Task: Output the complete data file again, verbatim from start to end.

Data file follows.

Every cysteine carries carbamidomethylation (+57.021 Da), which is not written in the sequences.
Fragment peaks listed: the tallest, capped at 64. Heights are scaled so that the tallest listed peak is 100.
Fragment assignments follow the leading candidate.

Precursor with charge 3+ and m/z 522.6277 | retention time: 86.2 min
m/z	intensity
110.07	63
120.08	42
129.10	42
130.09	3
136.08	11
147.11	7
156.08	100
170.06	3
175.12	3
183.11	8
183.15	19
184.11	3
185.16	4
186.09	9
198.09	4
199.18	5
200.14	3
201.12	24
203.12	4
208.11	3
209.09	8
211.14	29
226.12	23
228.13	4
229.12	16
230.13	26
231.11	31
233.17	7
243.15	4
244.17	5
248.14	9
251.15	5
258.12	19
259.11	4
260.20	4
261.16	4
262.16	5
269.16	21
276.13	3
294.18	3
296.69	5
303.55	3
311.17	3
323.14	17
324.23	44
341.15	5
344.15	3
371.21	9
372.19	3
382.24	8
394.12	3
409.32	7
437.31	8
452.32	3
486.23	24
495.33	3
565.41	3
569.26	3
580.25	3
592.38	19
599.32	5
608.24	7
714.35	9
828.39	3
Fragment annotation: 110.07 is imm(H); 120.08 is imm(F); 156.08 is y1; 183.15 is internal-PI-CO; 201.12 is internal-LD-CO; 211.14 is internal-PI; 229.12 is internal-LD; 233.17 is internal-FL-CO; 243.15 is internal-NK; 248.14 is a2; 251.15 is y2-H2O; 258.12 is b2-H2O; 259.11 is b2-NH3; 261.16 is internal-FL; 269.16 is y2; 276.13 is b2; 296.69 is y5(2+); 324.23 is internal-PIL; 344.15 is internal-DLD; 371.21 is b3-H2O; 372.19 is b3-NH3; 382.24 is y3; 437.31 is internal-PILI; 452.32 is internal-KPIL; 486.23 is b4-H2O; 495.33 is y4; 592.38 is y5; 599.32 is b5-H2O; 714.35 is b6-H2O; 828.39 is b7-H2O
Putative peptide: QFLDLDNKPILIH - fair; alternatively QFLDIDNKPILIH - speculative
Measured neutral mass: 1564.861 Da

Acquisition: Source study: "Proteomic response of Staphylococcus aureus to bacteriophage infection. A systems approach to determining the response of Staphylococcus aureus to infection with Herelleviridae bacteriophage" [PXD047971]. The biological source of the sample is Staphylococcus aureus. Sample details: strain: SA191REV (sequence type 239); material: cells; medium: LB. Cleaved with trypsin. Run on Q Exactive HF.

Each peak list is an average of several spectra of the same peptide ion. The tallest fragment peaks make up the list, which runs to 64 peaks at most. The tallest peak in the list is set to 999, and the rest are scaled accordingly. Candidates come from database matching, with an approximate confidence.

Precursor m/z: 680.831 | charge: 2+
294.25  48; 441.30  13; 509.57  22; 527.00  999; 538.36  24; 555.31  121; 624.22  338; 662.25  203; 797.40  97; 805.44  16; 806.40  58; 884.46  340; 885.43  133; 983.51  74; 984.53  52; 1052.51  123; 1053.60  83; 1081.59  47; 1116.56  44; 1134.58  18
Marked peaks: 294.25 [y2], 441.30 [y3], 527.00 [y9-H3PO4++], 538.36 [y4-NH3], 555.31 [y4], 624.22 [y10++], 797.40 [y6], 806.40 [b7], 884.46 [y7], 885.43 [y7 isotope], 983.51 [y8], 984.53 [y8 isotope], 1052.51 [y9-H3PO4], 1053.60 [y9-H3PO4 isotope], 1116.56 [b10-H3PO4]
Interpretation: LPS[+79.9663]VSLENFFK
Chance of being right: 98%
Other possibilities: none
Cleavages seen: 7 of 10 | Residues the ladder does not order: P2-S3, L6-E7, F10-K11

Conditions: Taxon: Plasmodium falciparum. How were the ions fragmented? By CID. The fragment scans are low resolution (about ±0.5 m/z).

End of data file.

Every cysteine carries carbamidomethylation (+57.021 Da), which is not written in the sequences.
Fragment peaks listed: the tallest, capped at 64. Heights are scaled so that the tallest listed peak is 100.
Fragment assignments follow the leading candidate.

Precursor with charge 3+ and m/z 522.6277 | retention time: 86.2 min
m/z	intensity
110.07	63
120.08	42
129.10	42
130.09	3
136.08	11
147.11	7
156.08	100
170.06	3
175.12	3
183.11	8
183.15	19
184.11	3
185.16	4
186.09	9
198.09	4
199.18	5
200.14	3
201.12	24
203.12	4
208.11	3
209.09	8
211.14	29
226.12	23
228.13	4
229.12	16
230.13	26
231.11	31
233.17	7
243.15	4
244.17	5
248.14	9
251.15	5
258.12	19
259.11	4
260.20	4
261.16	4
262.16	5
269.16	21
276.13	3
294.18	3
296.69	5
303.55	3
311.17	3
323.14	17
324.23	44
341.15	5
344.15	3
371.21	9
372.19	3
382.24	8
394.12	3
409.32	7
437.31	8
452.32	3
486.23	24
495.33	3
565.41	3
569.26	3
580.25	3
592.38	19
599.32	5
608.24	7
714.35	9
828.39	3
Fragment annotation: 110.07 is imm(H); 120.08 is imm(F); 156.08 is y1; 183.15 is internal-PI-CO; 201.12 is internal-LD-CO; 211.14 is internal-PI; 229.12 is internal-LD; 233.17 is internal-FL-CO; 243.15 is internal-NK; 248.14 is a2; 251.15 is y2-H2O; 258.12 is b2-H2O; 259.11 is b2-NH3; 261.16 is internal-FL; 269.16 is y2; 276.13 is b2; 296.69 is y5(2+); 324.23 is internal-PIL; 344.15 is internal-DLD; 371.21 is b3-H2O; 372.19 is b3-NH3; 382.24 is y3; 437.31 is internal-PILI; 452.32 is internal-KPIL; 486.23 is b4-H2O; 495.33 is y4; 592.38 is y5; 599.32 is b5-H2O; 714.35 is b6-H2O; 828.39 is b7-H2O
Putative peptide: QFLDLDNKPILIH - fair; alternatively QFLDIDNKPILIH - speculative
Measured neutral mass: 1564.861 Da

Acquisition: Source study: "Proteomic response of Staphylococcus aureus to bacteriophage infection. A systems approach to determining the response of Staphylococcus aureus to infection with Herelleviridae bacteriophage" [PXD047971]. The biological source of the sample is Staphylococcus aureus. Sample details: strain: SA191REV (sequence type 239); material: cells; medium: LB. Cleaved with trypsin. Run on Q Exactive HF.

Each peak list is an average of several spectra of the same peptide ion. The tallest fragment peaks make up the list, which runs to 64 peaks at most. The tallest peak in the list is set to 999, and the rest are scaled accordingly. Candidates come from database matching, with an approximate confidence.

Precursor m/z: 680.831 | charge: 2+
294.25  48; 441.30  13; 509.57  22; 527.00  999; 538.36  24; 555.31  121; 624.22  338; 662.25  203; 797.40  97; 805.44  16; 806.40  58; 884.46  340; 885.43  133; 983.51  74; 984.53  52; 1052.51  123; 1053.60  83; 1081.59  47; 1116.56  44; 1134.58  18
Marked peaks: 294.25 [y2], 441.30 [y3], 527.00 [y9-H3PO4++], 538.36 [y4-NH3], 555.31 [y4], 624.22 [y10++], 797.40 [y6], 806.40 [b7], 884.46 [y7], 885.43 [y7 isotope], 983.51 [y8], 984.53 [y8 isotope], 1052.51 [y9-H3PO4], 1053.60 [y9-H3PO4 isotope], 1116.56 [b10-H3PO4]
Interpretation: LPS[+79.9663]VSLENFFK
Chance of being right: 98%
Other possibilities: none
Cleavages seen: 7 of 10 | Residues the ladder does not order: P2-S3, L6-E7, F10-K11

Conditions: Taxon: Plasmodium falciparum. How were the ions fragmented? By CID. The fragment scans are low resolution (about ±0.5 m/z).